United States District Court, S.D. Indiana, New Albany Division
CARLA D. COMBS, Plaintiff,
NANCY A. BERRYHILL, Acting Commissioner of the Social Security, Administration, Defendant.
REPORT AND RECOMMENDATION ON COMPLAINT FOR JUDICIAL
MCVICKER LYNCH, UNITED STATES MAGISTRATE JUDGE
matter was referred to the Magistrate Judge under 28 U.S.C.
§636(b)(1)(B) and Fed.R.Civ.P. 72(b) for a report and
recommendation on its appropriate disposition. As addressed
below, the Magistrate Judge recommends that the District
Judge REVERSE AND REMAND the decision of the Commissioner of
the Social Security Administration that plaintiff Carla D.
Combs is not disabled.
Combs applied for Disability Insurance Benefits (DIB) under
Title II of the Social Security Act, alleging she has been
disabled since April 26, 2013. Acting for the Commissioner of
the Social Security Administration following a hearing in
September 2013, an administrative law judge (ALJ) issued a
decision on October 30, 2015, finding that Ms. Combs has not
been disabled from her alleged onset date through the date of
his decision. The Appeals Council denied review of the
ALJ's decision on December 9, 2016, rendering the
ALJ's decision for the Commissioner final. Ms. Combs
timely filed this action under 42 U.S.C. § 405(g) for
review of the Commissioner's decision.
Combs argues that the Commissioner's decision must be
reversed and remanded because the ALJ did not evaluate a
statement from her employer about her job performance and
work-related abilities and limitations. She also maintains
that the ALJ's assessment of her subjective complaints
was “patently wrong.” The court will first
describe the legal framework for analyzing disability claims,
the standard of review and the ALJ's findings, and then
address Ms. Combs's assertions of error.
for Proving Disability
prove disability, a claimant must show that she is unable to
“engage in any substantial gainful activity by reason
of any medically determinable physical or mental impairment
which can be expected to result in death or which has lasted
or can be expected to last for a continuous period of not
less than twelve months.” 42 U.S.C. § 423(d)(1)(A)
(DIB benefits); 42 U.S.C. § 1382c(a)(3)(A) (supplemental
security income (SSI) benefits). Ms. Combs is disabled if her
impairments are of such severity that she is not able to
perform the work she previously engaged in and, if based on
her age, education, work experience, and residual functional
capacity, she cannot engage in any other kind of substantial
gainful work that exists in significant numbers in the
national economy. 42 U.S.C. §423(d)(2)(A). The Social
Security Administration (“SSA”) has implemented
these statutory standards by, in part, prescribing a
five-step sequential evaluation process for determining
disability. 20 C.F.R. § 404.1520.
one asks if the claimant is currently engaged in substantial
gainful activity; if she is, then she is not disabled. Step
two asks whether the claimant's impairments, singly or in
combination, are severe; if they are not, then she is not
disabled. A severe impairment is one that
“significantly limits [a claimant's] physical or
mental ability to do basic work activities.” 20 C.F.R.
§ 404.1520(c). The third step is an analysis of whether
the claimant's impairments, either singly or in
combination, meet or medically equal the criteria of any of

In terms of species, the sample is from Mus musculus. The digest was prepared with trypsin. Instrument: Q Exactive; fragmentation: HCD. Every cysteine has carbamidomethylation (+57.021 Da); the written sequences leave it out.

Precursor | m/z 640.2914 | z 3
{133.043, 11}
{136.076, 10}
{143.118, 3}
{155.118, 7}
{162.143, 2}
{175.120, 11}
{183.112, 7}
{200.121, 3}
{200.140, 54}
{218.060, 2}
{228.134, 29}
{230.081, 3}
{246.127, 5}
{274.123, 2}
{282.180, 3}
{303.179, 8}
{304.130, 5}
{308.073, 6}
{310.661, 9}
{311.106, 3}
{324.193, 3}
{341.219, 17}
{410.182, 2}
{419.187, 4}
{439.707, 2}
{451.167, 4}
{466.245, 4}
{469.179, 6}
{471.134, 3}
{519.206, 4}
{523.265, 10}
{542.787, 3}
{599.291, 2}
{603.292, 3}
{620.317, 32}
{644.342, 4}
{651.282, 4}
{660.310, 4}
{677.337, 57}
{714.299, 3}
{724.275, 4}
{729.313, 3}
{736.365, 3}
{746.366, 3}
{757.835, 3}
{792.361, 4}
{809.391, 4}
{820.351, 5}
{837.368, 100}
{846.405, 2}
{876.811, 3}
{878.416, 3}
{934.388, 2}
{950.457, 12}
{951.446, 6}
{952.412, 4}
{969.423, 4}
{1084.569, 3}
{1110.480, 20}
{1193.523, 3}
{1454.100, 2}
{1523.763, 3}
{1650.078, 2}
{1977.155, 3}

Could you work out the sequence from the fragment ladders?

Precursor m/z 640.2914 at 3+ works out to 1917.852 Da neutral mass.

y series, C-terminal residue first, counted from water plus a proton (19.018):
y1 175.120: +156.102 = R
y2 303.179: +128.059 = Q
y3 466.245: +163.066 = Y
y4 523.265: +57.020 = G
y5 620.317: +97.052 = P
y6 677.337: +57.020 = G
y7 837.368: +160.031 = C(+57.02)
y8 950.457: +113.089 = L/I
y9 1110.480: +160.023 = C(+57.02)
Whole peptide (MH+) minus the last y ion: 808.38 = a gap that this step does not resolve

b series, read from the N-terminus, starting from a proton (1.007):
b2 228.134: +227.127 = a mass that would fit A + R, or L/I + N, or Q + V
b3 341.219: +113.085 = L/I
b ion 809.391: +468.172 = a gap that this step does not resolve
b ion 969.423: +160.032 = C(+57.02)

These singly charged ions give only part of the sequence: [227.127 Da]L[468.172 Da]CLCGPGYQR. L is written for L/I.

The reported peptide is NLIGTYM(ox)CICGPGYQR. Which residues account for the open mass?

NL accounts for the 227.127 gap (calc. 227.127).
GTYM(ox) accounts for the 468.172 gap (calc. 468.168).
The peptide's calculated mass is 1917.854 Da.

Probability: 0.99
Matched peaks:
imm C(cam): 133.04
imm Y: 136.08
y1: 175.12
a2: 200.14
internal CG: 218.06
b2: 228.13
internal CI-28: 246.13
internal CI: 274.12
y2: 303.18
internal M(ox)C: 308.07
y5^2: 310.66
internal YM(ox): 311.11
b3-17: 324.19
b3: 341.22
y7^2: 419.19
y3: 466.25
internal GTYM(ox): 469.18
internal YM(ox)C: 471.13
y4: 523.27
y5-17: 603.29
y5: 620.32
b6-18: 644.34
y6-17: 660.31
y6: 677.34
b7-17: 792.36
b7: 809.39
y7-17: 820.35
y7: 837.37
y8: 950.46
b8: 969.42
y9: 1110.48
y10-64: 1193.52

the conditions in the Listing of Impairments, 20 C.F.R. Part
404, Subpart P, Appendix 1. The Listing of Impairments
includes medical conditions defined by criteria that the SSA
has predetermined are disabling, so that if a claimant meets
all of the criteria for a listed impairment or presents
medical findings equal in severity to the criteria for the
most similar listed impairment, then the claimant is
presumptively disabled and qualifies for benefits. Sims
v. Barnhart, 309 F.3d 424, 428 (7th Cir. 2002).
claimant's impairments do not satisfy a listing, then her
residual functional capacity (RFC) is determined for purposes
of steps four and five. RFC is a claimant's ability to do
work on a regular and continuing basis despite her
impairment-related physical and mental limitations. 20 C.F.R.
§ 404.1545. At the fourth step, if the claimant has the
RFC to perform her past relevant work, then she is not
disabled. The fifth step asks whether there is work in the
relevant economy that the claimant can perform, based on her
age, work experience, education, and RFC; if so, she is not
individual claiming disability bears the burden of proof at
steps one through four. Bowen v. Yuckert, 482 U.S.
137, 146 n.5 (1987). If the claimant meets that burden, the
Commissioner has the burden at step five to show that work
exists in significant numbers in the national economy that
the claimant can perform, given her age, education, work
experience, and functional capacity. Young v.
Barnhart, 362 F.3d 995, 1000 (7th Cir. 2004); 20 C.F.R.
for Review of the ALJ's Decision
review of the Commissioner's (or ALJ's) factual
findings is deferential. A court must affirm if no error of
law occurred and if the findings are supported by substantial
evidence. Dixon v. Massanari, 270 F.3d 1171, 1176
(7th Cir. 2001). Substantial evidence means evidence that a
reasonable person would accept as adequate to support a
conclusion. Id. The standard demands more than a
scintilla of evidentiary support, but does not demand a
preponderance of the evidence. Wood v. Thompson, 246
F.3d 1026, 1029 (7th Cir. 2001).
is required to articulate a minimal, but legitimate,
justification for the decision to accept or reject specific
evidence of a disability. Scheck v. Barnhart, 357
F.3d 697, 700 (7th Cir. 2004). The ALJ need not address every
piece of evidence, but he cannot ignore an entire line of
evidence that undermines his conclusions, and he must provide
sufficient detail to allow a reviewing court to trace the
path of his reasoning. See Arnett v. Astrue, 676
F.3d 586, 592 (7th Cir. 2012). In addition, the ALJ